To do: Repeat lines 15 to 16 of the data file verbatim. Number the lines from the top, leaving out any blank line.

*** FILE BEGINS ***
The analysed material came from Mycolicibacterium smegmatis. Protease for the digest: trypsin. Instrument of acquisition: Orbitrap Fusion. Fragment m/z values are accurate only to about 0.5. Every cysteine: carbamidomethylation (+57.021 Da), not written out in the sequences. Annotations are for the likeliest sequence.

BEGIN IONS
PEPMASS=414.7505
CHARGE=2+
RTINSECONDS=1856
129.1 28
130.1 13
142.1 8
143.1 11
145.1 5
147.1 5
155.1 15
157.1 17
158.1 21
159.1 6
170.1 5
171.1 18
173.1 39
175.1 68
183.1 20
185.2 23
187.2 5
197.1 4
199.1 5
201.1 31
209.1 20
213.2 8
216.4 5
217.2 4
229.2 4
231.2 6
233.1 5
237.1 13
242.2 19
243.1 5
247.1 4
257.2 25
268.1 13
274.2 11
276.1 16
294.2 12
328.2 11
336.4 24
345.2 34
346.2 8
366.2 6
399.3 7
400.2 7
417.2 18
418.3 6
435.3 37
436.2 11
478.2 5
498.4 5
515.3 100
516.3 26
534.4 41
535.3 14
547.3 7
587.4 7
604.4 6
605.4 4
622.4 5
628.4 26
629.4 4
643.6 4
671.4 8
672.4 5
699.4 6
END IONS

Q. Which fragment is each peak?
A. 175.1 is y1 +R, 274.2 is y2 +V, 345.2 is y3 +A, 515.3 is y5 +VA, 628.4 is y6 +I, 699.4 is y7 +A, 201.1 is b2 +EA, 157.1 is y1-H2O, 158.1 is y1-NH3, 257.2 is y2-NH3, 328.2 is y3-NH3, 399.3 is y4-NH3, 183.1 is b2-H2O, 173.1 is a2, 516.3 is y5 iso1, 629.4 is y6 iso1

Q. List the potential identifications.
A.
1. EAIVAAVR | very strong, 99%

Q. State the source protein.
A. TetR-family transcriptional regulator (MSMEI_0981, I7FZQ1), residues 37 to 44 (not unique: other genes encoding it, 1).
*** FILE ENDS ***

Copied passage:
159.1 6
170.1 5